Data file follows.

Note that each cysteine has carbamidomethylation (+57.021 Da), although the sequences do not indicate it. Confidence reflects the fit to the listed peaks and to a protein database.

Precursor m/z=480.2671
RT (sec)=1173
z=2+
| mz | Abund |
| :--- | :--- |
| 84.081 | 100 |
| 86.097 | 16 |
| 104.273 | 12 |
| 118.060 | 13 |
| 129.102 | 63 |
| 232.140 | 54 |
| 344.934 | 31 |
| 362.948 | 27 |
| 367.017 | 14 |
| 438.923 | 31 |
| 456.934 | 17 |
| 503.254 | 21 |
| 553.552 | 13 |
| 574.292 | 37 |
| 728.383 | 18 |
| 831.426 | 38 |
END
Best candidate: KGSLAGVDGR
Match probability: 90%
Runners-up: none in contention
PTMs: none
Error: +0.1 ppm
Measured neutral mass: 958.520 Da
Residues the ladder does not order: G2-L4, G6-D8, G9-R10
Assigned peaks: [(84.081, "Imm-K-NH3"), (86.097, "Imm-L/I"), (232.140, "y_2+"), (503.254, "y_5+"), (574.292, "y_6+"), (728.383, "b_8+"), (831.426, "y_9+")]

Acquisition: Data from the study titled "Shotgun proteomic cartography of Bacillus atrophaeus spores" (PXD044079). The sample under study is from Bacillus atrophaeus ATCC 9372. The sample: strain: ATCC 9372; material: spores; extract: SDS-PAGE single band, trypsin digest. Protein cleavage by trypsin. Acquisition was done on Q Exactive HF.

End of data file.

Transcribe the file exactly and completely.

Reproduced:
Note that each cysteine has carbamidomethylation (+57.021 Da), although the sequences do not indicate it. Confidence reflects the fit to the listed peaks and to a protein database.

Precursor m/z=480.2671
RT (sec)=1173
z=2+
| mz | Abund |
| :--- | :--- |
| 84.081 | 100 |
| 86.097 | 16 |
| 104.273 | 12 |
| 118.060 | 13 |
| 129.102 | 63 |
| 232.140 | 54 |
| 344.934 | 31 |
| 362.948 | 27 |
| 367.017 | 14 |
| 438.923 | 31 |
| 456.934 | 17 |
| 503.254 | 21 |
| 553.552 | 13 |
| 574.292 | 37 |
| 728.383 | 18 |
| 831.426 | 38 |
END
Best candidate: KGSLAGVDGR
Match probability: 90%
Runners-up: none in contention
PTMs: none
Error: +0.1 ppm
Measured neutral mass: 958.520 Da
Residues the ladder does not order: G2-L4, G6-D8, G9-R10
Assigned peaks: [(84.081, "Imm-K-NH3"), (86.097, "Imm-L/I"), (232.140, "y_2+"), (503.254, "y_5+"), (574.292, "y_6+"), (728.383, "b_8+"), (831.426, "y_9+")]

Acquisition: Data from the study titled "Shotgun proteomic cartography of Bacillus atrophaeus spores" (PXD044079). The sample under study is from Bacillus atrophaeus ATCC 9372. The sample: strain: ATCC 9372; material: spores; extract: SDS-PAGE single band, trypsin digest. Protein cleavage by trypsin. Acquisition was done on Q Exactive HF.